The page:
NWP 3-13 does cover IO/IRCs – in the Navy. We need to figure that out for the joint world, as well. Most of the IOWCs (DIWC) are still from the CWO community. Many officers in the CWO community believe we have divested or are in the process of divesting ourselves of IO. If recalled correctly, the INTEL and IP community listed the O6 IWC on their community brief to the board as a career path billet for CAPTs. CWO community did not. If such an expression of self determination holds through the passage of time, those two communities will become the brokers of the Navy’s information related capabilities – all of them – for military commanders at the joint and Navy level. CWOs, as technical specialists, will support those brokers when asked.
17 January 2017 at 16:34
Ah, a Tri-fold that will answer all your questions about the future of the IWC from vision to, implementation.
I jest – a tri-fold does not equate to a strategy, vision, or anything else…it is a quick tool to provide information.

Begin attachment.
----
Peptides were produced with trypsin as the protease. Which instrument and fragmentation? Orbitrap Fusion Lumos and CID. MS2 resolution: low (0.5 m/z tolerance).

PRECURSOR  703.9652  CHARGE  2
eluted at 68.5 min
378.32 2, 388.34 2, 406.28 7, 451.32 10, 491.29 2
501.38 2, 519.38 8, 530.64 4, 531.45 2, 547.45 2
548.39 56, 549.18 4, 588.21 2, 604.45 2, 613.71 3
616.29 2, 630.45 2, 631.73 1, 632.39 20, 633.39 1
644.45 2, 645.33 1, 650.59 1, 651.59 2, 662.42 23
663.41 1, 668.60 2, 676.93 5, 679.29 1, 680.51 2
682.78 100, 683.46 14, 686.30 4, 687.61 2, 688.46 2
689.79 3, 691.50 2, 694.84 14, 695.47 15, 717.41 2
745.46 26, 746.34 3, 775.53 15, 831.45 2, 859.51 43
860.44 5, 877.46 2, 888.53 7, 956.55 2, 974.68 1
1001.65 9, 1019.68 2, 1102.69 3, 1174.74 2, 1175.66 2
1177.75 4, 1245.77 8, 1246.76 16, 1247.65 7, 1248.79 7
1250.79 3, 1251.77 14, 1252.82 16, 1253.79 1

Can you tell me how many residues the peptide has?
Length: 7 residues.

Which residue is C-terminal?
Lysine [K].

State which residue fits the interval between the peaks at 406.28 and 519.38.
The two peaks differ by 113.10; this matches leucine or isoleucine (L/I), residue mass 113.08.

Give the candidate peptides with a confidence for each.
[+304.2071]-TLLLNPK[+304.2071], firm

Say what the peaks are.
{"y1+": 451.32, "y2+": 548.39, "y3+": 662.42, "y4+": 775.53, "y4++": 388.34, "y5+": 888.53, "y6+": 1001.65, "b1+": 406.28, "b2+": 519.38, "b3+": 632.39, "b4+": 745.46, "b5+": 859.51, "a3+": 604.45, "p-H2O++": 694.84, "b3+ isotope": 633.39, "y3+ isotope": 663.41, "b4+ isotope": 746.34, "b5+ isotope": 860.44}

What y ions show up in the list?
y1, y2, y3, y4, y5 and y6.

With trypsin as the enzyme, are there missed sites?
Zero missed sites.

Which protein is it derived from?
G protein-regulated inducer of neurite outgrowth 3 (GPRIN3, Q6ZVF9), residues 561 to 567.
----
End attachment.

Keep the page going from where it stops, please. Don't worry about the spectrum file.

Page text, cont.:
The Cryptologic Community has a vision that was written, signed, and distributed already. So, who is writing the IWC vision/strategy and subsequent implantation plan? Sounds like N2N6 and/or IFOR have work to do…
Fill in your details below or click an icon to log in:
You are commenting using your WordPress.com account.
( Log Out /
You are commenting using your Google+ account.
( Log Out /
You are commenting using your Twitter account.
( Log Out /
You are commenting using your Facebook account.
( Log Out /
Connecting to %s
Notify me of new comments via email.
Notify me of new posts via email.
Enter your email address to follow this blog and receive notifications of new posts by email.
Join 2,321 other followers
Like Us on Facebook
Powered by WordPress.com.